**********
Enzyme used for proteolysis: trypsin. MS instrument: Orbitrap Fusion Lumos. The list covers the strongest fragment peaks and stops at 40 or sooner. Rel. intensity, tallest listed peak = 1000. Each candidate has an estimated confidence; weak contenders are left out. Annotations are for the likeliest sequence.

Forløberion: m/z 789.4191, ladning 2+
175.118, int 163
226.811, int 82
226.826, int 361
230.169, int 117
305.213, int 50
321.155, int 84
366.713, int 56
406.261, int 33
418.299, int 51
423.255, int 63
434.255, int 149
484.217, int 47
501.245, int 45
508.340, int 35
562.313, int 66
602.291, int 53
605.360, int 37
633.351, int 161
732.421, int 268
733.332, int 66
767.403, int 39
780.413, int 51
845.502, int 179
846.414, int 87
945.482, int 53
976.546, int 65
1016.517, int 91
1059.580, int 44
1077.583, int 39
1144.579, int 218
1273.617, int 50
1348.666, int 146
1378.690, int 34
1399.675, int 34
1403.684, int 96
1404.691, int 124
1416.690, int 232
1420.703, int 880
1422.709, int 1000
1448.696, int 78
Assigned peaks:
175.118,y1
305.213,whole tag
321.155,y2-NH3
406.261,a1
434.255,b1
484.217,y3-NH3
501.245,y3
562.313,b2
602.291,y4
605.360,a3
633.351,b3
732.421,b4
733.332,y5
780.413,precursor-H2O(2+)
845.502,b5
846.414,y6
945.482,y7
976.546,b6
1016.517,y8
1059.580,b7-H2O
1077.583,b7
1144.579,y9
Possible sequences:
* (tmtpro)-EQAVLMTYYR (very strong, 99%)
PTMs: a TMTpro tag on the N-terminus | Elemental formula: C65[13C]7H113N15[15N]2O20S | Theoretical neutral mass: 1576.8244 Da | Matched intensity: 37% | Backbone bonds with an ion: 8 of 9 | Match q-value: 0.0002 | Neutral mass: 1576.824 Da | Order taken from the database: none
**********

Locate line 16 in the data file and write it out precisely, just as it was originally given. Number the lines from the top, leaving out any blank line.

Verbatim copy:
508.340, int 35